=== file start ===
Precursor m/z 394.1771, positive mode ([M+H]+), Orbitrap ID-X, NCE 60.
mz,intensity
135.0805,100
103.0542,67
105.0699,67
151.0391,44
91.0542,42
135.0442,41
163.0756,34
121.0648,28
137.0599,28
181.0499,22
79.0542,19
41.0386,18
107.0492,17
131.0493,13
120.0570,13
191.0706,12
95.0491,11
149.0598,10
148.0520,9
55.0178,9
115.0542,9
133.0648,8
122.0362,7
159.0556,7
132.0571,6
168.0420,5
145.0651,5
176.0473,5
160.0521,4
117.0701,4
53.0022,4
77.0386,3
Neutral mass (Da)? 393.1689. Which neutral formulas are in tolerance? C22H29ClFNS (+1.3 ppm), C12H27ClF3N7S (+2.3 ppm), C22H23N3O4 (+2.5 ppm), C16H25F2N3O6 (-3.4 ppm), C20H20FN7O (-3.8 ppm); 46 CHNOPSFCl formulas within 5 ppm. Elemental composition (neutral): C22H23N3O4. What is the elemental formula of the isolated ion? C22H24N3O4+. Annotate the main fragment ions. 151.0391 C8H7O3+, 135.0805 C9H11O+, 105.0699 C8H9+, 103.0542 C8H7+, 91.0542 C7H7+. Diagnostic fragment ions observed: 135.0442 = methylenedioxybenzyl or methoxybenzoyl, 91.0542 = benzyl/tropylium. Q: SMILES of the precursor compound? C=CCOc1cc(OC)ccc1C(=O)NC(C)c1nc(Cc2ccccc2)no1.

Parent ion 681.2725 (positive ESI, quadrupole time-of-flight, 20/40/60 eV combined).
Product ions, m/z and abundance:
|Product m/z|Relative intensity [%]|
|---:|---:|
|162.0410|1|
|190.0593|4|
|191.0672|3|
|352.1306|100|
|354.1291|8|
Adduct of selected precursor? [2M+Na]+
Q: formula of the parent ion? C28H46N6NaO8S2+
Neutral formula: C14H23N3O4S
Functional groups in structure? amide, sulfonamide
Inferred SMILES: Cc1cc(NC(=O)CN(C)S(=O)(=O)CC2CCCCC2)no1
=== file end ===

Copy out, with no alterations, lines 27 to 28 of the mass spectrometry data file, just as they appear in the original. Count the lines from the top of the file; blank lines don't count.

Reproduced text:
132.0571,6
168.0420,5